Interview: Mio from Kiseki Japanese

Mio owns and operates the popular Japanese restaurant, Kiseki and is an all around interesting person!

Can you tell us a little bit about yourself?

I’m Mio General Manager of Kiseki, cyclist, and the mother of three boys.

When did you come to Kigali and what brought you here?

In August 2016 we lived in Singapore, I was house wife and life was good. But I have too much energy and I was a bit frustrated. My husband had a chance to move another country, he suggest that we either move to move another Asian country, back to Japan, or to Rwanda. I choose Rwanda without any hesitation or question. My husband is a rare metal trader, he has business in Rwanda and has visited here more than 20 times and always told me Rwanda is a beautiful, safe, and nice country.

What gave you the idea to open Kiseki?

I was dreaming to have our own place where I can express my idea and creativity and make our ‘community’. This idea took shape as restaurant.

First, I love to eat. I have visited more than 1,000 restaurants, from casual to authentic, in Tokyo almost every day for four years. (Most of the time my sponsor, mentor and supporter took me to hang out! I was young!)

Second, I love to cook. I used to host home parties for 10 to 70 people. Needless to say, I also cook for family for every meal. I love to learn and practice microbiotic, vegetarian, vegan, sugar free, fasting, Chinese medicine, organic, law carb, raw food, most of all, healthy eating habits. I believe my family has one of the most strict and healthy eating habits in Africa!

Lastly, I believe food brings people together. Stay together, meet and greet, make something happen.

How has the reception been to sushi by Rwandans? For someone new to sushi, what would you recommend they try first?

After we started the lunch buffet for Rwf 5,000, more and more Rwandans have come to try sushi.

For the lunch buffet we use vegetable and chicken, no raw fish. So it’s for beginners, but some Rwandans hesitate to eat cold rice. We are very happy and honoured once they like our sushi, and some of them try next step cooked fish then even raw fish! I recommend people come to try the buffet. It’s not a Rwandan-style one-time buffet, you can eat as much as you like!

What are some of your favourites on your menu?

Of course sushi! And Okonomiyaki, it’s soul food from my home town Osaka. I’ve been cooking this since I was a primary school student!

Had you owned your own business or worked in the food industry before starting Kiseki?

I used to work in proper Italian restaurant in Tuskiji temple in Tokyo, where I received a lot of VIP customers. For hospitality I worked in the Tokyo office for a 5 star hotel located in the Maasai Mara, Kenya.

I also own my organization for organizing cycling tours in Japan and Taiwan for international cyclists.

How has your experience been so far running a business in Rwanda?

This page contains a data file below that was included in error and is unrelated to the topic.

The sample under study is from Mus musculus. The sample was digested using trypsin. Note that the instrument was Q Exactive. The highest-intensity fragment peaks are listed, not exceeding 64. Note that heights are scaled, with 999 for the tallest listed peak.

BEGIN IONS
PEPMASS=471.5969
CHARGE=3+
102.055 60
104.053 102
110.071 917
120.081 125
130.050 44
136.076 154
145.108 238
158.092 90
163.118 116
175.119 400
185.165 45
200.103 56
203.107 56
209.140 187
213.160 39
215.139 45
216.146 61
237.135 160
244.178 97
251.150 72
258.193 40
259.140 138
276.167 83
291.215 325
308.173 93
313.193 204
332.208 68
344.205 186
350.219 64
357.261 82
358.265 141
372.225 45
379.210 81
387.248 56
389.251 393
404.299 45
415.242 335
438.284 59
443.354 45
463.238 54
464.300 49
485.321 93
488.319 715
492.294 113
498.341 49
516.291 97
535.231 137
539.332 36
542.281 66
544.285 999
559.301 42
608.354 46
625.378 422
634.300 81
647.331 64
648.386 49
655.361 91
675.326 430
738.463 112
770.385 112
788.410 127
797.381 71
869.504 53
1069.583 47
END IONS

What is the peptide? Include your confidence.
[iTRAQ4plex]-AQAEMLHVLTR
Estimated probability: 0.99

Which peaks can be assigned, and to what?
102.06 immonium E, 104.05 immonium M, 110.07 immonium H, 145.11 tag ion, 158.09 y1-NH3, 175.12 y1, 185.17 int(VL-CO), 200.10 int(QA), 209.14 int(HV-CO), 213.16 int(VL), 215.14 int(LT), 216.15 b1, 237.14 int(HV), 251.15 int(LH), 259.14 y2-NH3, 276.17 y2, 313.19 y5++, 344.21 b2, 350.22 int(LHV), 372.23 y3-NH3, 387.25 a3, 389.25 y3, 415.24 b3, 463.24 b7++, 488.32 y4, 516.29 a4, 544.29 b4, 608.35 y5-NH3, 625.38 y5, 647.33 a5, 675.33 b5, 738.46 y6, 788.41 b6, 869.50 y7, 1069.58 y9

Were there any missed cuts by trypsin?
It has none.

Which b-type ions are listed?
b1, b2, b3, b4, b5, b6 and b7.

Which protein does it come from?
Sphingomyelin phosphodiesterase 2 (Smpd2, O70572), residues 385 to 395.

It’s not easy but so challenging and exciting. I’m very happy to be here.

You’re very involved in cycling in Rwanda and have hosted some cool events. Why such a love of cycling?

In 2004/2005 I cycled from Kenya to Cape Town across eight countries over 5,000 km when I was university student. I shaved my hair, wrapped my breasts and put on a fake mustache to pretend I was a boy! Since then I cycled around the world China, Middle East, Cuba, Vietnam, Indonesia, USA… 23 countries in all. I organize cycling tours in Japan, Taiwan, and Eritrea since 2007. I invited six Eritrean cyclists to Japan in 2012 and 2013 and I got to invite team Eritrea to Kiseki this February during the African championship where I met two of the cyclists I’ve invited to Japan!!

We host cycling travellers through Warmshowers and many cyclists who pass through Kigali stay my restaurant and they share their story to my family, staff, and customers.

I believe that ‘bicycling can connect the world’. Beyond the difference of culture, language, belief, social status etc. So it’s my passion to be involved in anything to do with cycling.

Do you have any recommendations for cycling in or around Kigali?

Actually I don’t cycle much here, I always cycle at Waka Fitness. They’re great!

What are some regular events you hope to host at Kiseki?

We already host a regular yard sale and I and the owners of Mamba Club and Waka Fitness are thinking of organising ‘Kimi Fes’, a Kimihurura festival involving businesses and shops around this area.

How do you enjoy living in Kigali and what are some of your favourite things about the city?

Rwandan are so friendly and helpful to mothers and their children. I’m a mom of three boys (aged one, four, and six). I’m doing very well and enjoy my life here with very active, curious, cute boys. I can’t imagine how I would survive in Japan!

Besides Kiseki, what are some of your favourite places to eat at?

Marriott’s Soko restaurant, Rz Manna, Asian Kitchen, and Heaven.

What does the future hold for Kiseki?

We’d like to expand our business, not only a restaurant but other field. To make community, express our creativity, get people together.

Now we have souvenir shop, massage service by blind therapist, volunteer kindergarten for local kids, monthly yard sale, local tailor, advocacy for breast cancer, tourism information, shoe cleaning service, cultural & sports activities, talk session by unique entrepreneurs, lecture for local mother by a midwife etc… we will try more!

About Kirsty

A Canadian who left in 2001 to wander around the world in search of sun, beautiful views and goat brochettes. Found Kigali in July 2010 and it seems like the perfect fit. I expect to be here until I get kicked out for defiantly walking on the grass while wearing flip flops.